Campaigners step up opposition to Dublin sewage plant

Communities against a super sewage treatment plant have vowed to step up their campaign after three proposed sites were shortlisted.

Two sites near Lusk in north Co Dublin and one in Clonshaugh, about 2km from Dublin Airport, have been earmarked by Dublin Greater Drainage.

The Reclaim Fingal Alliance campaign group said it will continue its battle against a large scale treatment plant anywhere in the area and instead fight for smaller, locally based systems.

Brian Hosford, chairman, said residents were outraged at the decision to locate a facility of this size in an area that already deals locally with its own wastewater.

More than 10,000 residents lodged objections against the plant, fearing it will have a detrimental effect on an important farming and horticulture region and destroy the local fishing industry and an environmentally sensitive coastline, which has several areas of special protection.

Mr Hosford demanded a cost benefit analysis and Strategic Environmental Assessment (SEA) to examine the economic and social consequences of a potential environmental disaster and to take account of population changes and the State’s new economic reality.

“We call again for the completion of a new SEA that takes into account the economic and demographic changes that have occurred since the preparation of the original report,” he said.

The three sites earmarked are Annsbrook, 2.7km west of Lusk; Newtowncorduff, 1km west of Lusk – both with a marine outfall pipe in the vicinity of Loughshinny – and Clonshaugh, 2.2km east of Dublin Airport, which would have an outfall pipe to the north east of Ireland’s Eye.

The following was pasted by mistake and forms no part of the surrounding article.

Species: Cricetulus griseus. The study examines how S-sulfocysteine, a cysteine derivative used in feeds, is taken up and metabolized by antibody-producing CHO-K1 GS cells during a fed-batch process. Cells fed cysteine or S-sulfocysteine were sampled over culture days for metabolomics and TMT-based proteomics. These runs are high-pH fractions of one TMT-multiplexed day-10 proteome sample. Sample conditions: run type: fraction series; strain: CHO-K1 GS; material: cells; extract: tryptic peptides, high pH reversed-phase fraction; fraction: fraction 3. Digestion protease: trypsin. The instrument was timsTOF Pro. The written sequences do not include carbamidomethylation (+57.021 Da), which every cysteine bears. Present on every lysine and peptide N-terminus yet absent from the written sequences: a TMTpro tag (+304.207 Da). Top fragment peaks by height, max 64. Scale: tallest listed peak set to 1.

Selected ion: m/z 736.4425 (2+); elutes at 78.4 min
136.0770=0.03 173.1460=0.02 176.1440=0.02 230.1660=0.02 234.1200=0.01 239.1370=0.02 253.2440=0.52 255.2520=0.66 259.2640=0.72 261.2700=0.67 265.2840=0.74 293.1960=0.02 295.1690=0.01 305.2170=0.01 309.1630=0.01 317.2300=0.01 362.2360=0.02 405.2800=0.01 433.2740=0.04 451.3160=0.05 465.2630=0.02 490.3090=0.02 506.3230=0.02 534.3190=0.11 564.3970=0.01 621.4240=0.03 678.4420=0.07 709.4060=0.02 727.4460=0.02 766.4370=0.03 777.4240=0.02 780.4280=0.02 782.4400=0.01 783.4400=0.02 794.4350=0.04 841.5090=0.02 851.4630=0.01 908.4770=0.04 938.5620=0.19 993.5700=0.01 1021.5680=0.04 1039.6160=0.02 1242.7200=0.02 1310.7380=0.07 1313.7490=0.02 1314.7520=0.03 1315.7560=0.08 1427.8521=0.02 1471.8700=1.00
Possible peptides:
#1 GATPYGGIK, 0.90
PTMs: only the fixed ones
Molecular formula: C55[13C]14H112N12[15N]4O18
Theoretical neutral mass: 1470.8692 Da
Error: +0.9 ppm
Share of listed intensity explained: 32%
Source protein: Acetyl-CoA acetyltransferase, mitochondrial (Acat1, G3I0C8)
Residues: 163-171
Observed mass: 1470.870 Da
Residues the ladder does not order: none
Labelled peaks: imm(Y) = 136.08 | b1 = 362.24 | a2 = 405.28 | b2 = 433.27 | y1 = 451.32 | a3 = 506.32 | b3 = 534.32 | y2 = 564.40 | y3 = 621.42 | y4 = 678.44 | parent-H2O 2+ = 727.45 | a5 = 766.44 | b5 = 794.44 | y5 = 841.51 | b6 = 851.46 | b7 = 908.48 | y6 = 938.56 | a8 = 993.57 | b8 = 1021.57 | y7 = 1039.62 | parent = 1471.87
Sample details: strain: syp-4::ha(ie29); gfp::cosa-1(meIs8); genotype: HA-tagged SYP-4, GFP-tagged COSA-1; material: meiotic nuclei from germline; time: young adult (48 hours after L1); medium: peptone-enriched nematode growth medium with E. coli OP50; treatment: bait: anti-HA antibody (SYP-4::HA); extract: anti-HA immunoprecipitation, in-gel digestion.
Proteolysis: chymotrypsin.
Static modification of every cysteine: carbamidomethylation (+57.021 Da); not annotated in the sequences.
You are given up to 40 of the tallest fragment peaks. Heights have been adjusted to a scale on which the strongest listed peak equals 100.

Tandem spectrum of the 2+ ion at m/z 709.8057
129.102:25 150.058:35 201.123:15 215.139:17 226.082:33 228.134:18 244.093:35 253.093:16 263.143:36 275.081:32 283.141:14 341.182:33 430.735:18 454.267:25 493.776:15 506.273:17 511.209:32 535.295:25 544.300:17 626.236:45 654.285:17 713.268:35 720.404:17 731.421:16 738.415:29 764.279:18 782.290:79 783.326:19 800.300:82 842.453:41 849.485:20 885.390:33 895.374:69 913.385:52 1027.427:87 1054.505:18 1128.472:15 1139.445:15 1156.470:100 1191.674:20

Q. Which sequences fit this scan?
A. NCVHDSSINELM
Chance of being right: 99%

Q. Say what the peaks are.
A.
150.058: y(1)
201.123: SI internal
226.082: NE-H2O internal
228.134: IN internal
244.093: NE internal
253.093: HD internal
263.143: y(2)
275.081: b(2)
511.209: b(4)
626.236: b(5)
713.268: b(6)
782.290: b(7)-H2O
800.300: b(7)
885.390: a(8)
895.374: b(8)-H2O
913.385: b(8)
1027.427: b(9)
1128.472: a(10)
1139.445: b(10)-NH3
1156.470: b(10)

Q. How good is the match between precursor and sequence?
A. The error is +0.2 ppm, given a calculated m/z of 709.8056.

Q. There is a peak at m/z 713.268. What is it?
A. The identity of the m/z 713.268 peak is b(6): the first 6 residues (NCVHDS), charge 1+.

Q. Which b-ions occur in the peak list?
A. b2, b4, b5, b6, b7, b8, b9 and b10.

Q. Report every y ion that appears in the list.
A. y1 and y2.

Project engineers said a new regional wastewater treatment plan is needed in addition to the Ringsend plant, which is planned to be extended to its full capacity to treat wastewater for a population of 2.1 million people.

They maintained the regional plant in north Dublin will initially be about one sixth the size of the Ringsend plant to cater for a population equivalent of 350,000 in 2020 when the plant opens.

It will be capable of treating up to 700,000 population equivalent when it is at full capacity by 2040.

Peter O’Reilly, project engineer for Fingal County Council, the preferred site needs to be a combination of the best location for the wastewater treatment plant, the new sewer and the marine outfall.

“We’re looking for the option that is best for the project, the one that will have the least impact on people and the environment,” he said.

“These three preferred sites all have merits. Therefore, in order to decide on the site that is most suitable for all three elements of the project, a lot more detailed technical studies will have to be carried out.

“We want to hear what people think should be considered as part of the selection for the final preferred site route and marine outfall and to hear any information relevant to the development of this much-needed project.”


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